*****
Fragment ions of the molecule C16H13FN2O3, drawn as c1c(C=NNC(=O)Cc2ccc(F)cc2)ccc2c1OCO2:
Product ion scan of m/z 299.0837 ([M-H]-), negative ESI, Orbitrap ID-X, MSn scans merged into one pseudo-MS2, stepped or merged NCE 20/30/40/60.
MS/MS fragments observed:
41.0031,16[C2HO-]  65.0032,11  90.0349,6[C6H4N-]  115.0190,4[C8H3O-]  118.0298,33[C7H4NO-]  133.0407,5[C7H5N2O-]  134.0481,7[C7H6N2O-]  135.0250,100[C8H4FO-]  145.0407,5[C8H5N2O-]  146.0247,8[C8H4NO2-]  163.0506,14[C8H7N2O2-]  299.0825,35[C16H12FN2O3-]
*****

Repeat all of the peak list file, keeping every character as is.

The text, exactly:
Fragment ions of the molecule C16H13FN2O3, drawn as c1c(C=NNC(=O)Cc2ccc(F)cc2)ccc2c1OCO2:
Product ion scan of m/z 299.0837 ([M-H]-), negative ESI, Orbitrap ID-X, MSn scans merged into one pseudo-MS2, stepped or merged NCE 20/30/40/60.
MS/MS fragments observed:
41.0031,16[C2HO-]  65.0032,11  90.0349,6[C6H4N-]  115.0190,4[C8H3O-]  118.0298,33[C7H4NO-]  133.0407,5[C7H5N2O-]  134.0481,7[C7H6N2O-]  135.0250,100[C8H4FO-]  145.0407,5[C8H5N2O-]  146.0247,8[C8H4NO2-]  163.0506,14[C8H7N2O2-]  299.0825,35[C16H12FN2O3-]